## A Slightly Harder-to-Detect Case

Till now, all our operations had the underlying assumption that after the operation, at least one of the a_i should become equal to b_i. Consider the following case:

a = [2,3,4]

b = [-20,-1,18]

Using just the operations inObservation 4, the best we can do is 3 operations.

However, try this:

- Multiply all the numbers with 19
- Add -58 to all the numbers.
There, we only took 2 operations! But how do we get this magic number of 19?

## The Details

Here, we what we are really doing is multiplying by a certain x and then adding a certain y such that a_i*x + y = b_i , \forall i \in \{1,2,3\}. In particular, this means that:

- a_1*x + y = b_1 ---------- (1)
- a_2*x+y = b_2 ---------- (2)
- (a_1-a_2)*x = b_1-b_2 -------- Subtracting (2) from (1)
Hence, we get some more candidate values x which we should include in our set mult. In particular, we should compute this X for all possible such combinations, ie, getX(a_1,a_2,b_1,b_2),getX(a_2,a_3,b_2,b_3),getX(a_1,a_3,b_1,b_3) .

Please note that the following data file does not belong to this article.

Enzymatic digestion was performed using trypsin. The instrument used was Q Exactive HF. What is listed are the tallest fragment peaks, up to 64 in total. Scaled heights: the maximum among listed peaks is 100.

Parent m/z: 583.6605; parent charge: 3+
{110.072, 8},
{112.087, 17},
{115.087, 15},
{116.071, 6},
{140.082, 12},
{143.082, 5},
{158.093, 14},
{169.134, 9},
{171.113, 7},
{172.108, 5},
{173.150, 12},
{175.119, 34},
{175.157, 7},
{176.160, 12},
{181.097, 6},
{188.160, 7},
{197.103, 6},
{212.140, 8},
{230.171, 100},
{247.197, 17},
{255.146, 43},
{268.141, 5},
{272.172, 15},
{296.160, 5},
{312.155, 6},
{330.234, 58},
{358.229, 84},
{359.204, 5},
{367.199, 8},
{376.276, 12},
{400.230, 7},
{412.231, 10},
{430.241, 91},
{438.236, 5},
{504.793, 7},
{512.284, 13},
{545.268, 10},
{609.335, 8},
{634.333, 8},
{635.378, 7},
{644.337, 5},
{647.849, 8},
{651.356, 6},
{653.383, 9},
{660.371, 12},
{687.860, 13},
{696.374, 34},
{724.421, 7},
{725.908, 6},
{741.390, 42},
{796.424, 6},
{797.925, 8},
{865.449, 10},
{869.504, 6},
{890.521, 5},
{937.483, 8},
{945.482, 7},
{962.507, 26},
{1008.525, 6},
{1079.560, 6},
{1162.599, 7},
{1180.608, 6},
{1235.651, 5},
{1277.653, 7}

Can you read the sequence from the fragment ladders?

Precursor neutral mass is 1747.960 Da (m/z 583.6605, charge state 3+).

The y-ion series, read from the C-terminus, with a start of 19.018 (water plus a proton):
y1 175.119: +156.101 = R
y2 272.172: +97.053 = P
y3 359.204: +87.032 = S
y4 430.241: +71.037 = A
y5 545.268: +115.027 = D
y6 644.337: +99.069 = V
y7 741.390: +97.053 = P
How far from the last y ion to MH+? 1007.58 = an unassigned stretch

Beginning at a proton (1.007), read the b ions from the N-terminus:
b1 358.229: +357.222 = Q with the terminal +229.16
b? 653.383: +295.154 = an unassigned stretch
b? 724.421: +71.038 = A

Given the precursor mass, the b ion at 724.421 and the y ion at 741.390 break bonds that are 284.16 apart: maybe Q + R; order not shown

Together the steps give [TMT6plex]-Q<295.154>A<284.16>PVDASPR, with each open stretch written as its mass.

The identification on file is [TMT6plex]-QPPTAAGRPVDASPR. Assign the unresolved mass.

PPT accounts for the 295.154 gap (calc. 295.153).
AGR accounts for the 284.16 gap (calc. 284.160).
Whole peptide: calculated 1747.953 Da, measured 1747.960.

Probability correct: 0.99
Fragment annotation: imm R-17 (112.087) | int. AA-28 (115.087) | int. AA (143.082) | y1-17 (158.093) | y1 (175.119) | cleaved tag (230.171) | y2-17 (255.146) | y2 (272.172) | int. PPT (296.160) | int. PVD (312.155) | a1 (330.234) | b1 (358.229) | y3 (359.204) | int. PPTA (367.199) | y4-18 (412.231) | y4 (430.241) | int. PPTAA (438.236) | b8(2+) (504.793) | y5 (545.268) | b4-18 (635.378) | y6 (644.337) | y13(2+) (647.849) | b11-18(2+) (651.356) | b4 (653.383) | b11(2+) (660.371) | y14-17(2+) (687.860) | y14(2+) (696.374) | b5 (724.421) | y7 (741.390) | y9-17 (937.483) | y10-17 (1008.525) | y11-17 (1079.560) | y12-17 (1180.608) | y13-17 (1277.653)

## Implementation

We use recursion to search exhaustively. Key points:

- Make a list of all possible additions and multiplications and iterate over them
- Choose a subset on which to perform that operation.
- Perform that operation, and call the function itself with the new parameters.
- To prune, if you see that you have already done 2 operations and still not reached equality condition, just break, since 3 operations will, in any case, be possible.
- For more clarity, see Editorialist’s code.

## But But But .... Time Complexity?

Its exponential. The number of possible operations is B = 3+3+3=9, and the number of subsets possible is M=2^3-1. Hence, the branching factor is at most D = B*M. Since the depth of the recursion tree is at most 2, hence the time complexity is upper-bounded by D^2, which is quite less.

# QUICK REMINDERS:

**long long int** is good for your health.

# SOLUTIONS:

## Tester's Code

```
# v1 - v0 * x = u1 - u0 * x
# (u0 - v0) * x = u1 - v1
def eq_solve(v0, v1, u0, u1):
den = u0 - v0
num = u1 - v1
if den != 0:
return num / den
return 1
def solve(p, q, r, a, b, c, rs):
if p == a and q == b and r == c:
return rs
if rs >= 2:
return 3
res = 3
adds = [a - p, b - q, c - r]
muls = []
if p != 0:
muls.append(a / p)
if q != 0:
muls.append(b / q)
if r != 0:
muls.append(c / r)
muls.append(eq_solve(p, a, q, b))
muls.append(eq_solve(p, a, r, c))
muls.append(eq_solve(q, b, r, c))
msks = 2 ** 3
for msk in xrange(msks):
for add in adds:
np = p